How Fruit Affects Your Dog’s Digestion
What fruits can your dog eat and what should he avoid?
In general, I recommend feeding only small amounts of fruit, certainly less than five percent, because dogs in the wild usually only eat small amounts of fruit. Of course, local, organic and pesticide-free fruit is ideal wherever possible.
The following fruits contain the most pesticides: conventional apples, strawberries, nectarines, peaches, grapes and, believe it or not, blueberries. To keep your dogs healthy and healthy, I recommend feeding them organic fruits or not feeding them at all.
Why should fruit be fed separately from proteins?
The rule of thumb is to feed fruit at least one hour before feeding meat or other proteins and at least three hours after a protein meal, because the digestion of fruit itself is fast. When you feed fruit with protein, it remains in the stomach much longer, which can lead to unwanted fermentation and production of a small amount of alcohol. So if you see your dog staggering and wiggling around the house like a drunken sailor, you’ve been feeding too much fruit with protein! I’m just kidding, but the gist of this message is to feed fruit and protein separately.
Almost all fruits are safe to feed separately from egg whites, except grapes and raisins.
Raisins and grapes are poisonous to dogs
It may come as a surprise to some that grapes and raisins are poisonous to dogs. Its ingestion can cause kidney failure. Never give your dog raisins and keep them out of your dog’s reach. In the past I’ve written a blog about how to deal with raisin poisoning, but I hope you don’t have to use it.
Is something missing from your dog’s food?
People often ask me if their dog’s diet is complete. The answer is no. Humans have produced and grown food in ways nature never intended. In nature, nutrients are locally recycled back into the soil through feces and the decay of organisms. However, because most food is transported over long distances, most soils are severely depleted of minerals and other nutrients, which is reflected throughout the food chain. Even most organic foods are likely missing essential nutrients.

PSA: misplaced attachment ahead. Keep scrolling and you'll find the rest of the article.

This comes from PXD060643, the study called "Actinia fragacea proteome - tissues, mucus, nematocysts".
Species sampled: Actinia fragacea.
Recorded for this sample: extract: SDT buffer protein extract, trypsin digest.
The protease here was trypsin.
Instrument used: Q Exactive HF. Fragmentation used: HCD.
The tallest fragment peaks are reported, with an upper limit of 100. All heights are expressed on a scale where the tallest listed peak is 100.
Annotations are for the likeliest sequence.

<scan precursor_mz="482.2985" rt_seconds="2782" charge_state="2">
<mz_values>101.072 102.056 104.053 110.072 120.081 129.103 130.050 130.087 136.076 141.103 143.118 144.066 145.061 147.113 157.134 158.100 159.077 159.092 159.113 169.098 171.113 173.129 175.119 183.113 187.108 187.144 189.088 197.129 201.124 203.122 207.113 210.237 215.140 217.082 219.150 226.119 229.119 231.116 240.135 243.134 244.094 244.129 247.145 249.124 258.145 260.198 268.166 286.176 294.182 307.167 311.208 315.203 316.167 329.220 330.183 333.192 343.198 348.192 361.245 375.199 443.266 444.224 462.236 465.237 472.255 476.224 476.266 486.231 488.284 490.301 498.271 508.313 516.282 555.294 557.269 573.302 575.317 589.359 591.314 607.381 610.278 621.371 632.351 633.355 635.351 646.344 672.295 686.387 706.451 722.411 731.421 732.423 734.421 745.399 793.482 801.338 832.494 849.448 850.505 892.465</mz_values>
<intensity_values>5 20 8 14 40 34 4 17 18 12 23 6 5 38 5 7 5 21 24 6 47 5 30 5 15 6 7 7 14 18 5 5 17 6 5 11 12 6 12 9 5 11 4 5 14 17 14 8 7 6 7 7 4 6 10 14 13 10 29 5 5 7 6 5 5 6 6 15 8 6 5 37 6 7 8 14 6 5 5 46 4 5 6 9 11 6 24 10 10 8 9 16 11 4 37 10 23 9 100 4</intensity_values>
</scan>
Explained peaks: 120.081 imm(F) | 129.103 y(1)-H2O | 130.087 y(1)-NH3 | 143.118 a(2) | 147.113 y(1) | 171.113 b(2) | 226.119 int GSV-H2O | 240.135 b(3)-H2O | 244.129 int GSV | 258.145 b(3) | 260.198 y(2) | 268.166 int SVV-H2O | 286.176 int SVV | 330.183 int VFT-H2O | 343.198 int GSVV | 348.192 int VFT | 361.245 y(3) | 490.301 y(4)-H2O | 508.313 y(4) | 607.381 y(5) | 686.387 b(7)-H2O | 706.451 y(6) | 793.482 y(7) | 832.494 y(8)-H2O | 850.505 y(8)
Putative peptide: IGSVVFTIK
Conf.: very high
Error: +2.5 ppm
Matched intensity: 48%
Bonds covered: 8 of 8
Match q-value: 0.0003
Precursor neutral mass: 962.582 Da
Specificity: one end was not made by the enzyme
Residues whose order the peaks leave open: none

In real life it is impossible to measure all nutrient and mineral levels, nor is it really necessary. All you have to do is provide your dog with healthy, natural supplements that are not synthetic. Perhaps you didn’t even know that the vast majority of supplements on the market are synthetic, made from coal, crude oil and other chemically produced ingredients.
The body knows the difference between lab-made chemicals and real food, just like you know the difference between an organic apple and a plastic imitation.
Here is a list of natural supplements to consider for every dog to ensure a healthy and long life.
© Dr. Peter Dobias, DVM